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  • Writer's pictureBen West

A Brief History of Sant'Apollonia in Florence

What is Sant'Apollonia?

Sant'Apollonia is a former Benedictine convent with magnificent Renaissance frescoes, including a famous scene by Andrea del Castagno.


Marcelhenry, CC BY 4.0, via Wikimedia Commons

Sant'Apollonia History

Often the best discoveries are hidden away, off the beaten track. Sant’Apollonia, a former Benedictine convent just north of the centre of Florence, is such a place. Much of what was one of the largest convents in the city, founded in 1339, is now gone, but the Cenacolo (or Refectory), just a few steps from the busy Accademia Gallery and the Piazza San Marco, remains in place and is home to exceptional frescoes. The Last Supper scene, painted by Andrea del Castagno in the 1440s, is one of the earliest examples of an artist using perspective to create the illusion of space. Andrea del Castagno’s extraordinary work was unknown to the outside world until 1808, due to the convent being off limits to anyone but the nuns who lived here. The frescoes were also covered for many years by a thick layer of plaster until they were restored in the 1950s.

The fresco depicts Christ and the Apostles sitting around a long table (with a fine white tablecloth and elegant glassware) in an unusual loggia, decorated with bright marble panels. Judas is dressed in a red-purple robe on the viewer’s side of the table. The robes are depicted softly, which contrasts with the portraits of the subjects, who are instead bold and even harshly rendered. Above the Last Supper are three further scenes by Andrea del Castagno, accompanied by angels in flight: the Resurrection, Crucifixion, and Entombment of Christ.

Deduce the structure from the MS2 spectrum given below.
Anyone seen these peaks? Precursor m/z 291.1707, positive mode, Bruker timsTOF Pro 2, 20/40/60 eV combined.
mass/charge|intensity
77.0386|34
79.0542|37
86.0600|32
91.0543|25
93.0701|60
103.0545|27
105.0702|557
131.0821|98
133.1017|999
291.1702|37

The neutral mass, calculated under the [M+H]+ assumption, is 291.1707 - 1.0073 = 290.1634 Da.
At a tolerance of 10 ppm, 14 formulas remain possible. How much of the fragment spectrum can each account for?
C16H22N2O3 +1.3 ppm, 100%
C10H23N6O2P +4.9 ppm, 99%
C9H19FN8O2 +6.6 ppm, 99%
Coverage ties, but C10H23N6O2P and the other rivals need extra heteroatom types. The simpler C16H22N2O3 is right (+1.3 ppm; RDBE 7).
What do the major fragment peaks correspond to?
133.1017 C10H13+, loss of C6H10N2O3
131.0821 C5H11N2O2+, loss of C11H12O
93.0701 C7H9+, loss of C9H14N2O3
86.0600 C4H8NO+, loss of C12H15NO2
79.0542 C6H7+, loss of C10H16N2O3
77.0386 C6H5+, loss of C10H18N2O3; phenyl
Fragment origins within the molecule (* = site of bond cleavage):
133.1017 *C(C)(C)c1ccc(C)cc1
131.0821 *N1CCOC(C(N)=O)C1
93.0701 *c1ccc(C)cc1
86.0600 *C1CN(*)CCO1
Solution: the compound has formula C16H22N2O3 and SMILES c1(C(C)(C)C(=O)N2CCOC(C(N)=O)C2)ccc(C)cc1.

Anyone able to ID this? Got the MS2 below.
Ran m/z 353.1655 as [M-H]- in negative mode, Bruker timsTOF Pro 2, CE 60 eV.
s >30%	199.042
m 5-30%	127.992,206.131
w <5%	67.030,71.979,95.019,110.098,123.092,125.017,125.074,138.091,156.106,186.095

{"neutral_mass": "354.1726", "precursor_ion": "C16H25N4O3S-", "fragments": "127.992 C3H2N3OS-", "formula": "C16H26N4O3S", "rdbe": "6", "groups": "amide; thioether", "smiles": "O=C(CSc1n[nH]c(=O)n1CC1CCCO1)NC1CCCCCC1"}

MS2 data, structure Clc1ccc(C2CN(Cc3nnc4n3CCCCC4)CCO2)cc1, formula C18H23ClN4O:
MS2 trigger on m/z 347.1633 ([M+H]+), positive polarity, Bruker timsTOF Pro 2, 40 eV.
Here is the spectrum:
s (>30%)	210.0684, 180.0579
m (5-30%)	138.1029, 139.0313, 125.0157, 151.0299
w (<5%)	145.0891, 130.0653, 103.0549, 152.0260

The Last Supper – Christ with his disciples before the crucifixion – is the most common scene displayed in the eating rooms of convents and monasteries from the 15th century onwards because, symbolically, the inhabitants of the religious order eat with Christ. His sacrifice is an ever-present reminder, represented in the bread and wine. There is often a pulpit present in these refectories as meals were usually eaten in silence, with someone reading from the Bible. The first representation of the Last Supper is also located in Florence, a fresco by Taddeo Gaddi at the Franciscan church of Santa Croce.

Also on display in Sant’Apollonia are further frescoes by Andrea del Castagno, as well as artworks by Neri di Bicci, Paolo Schiavo and Raffaello da Montelupo.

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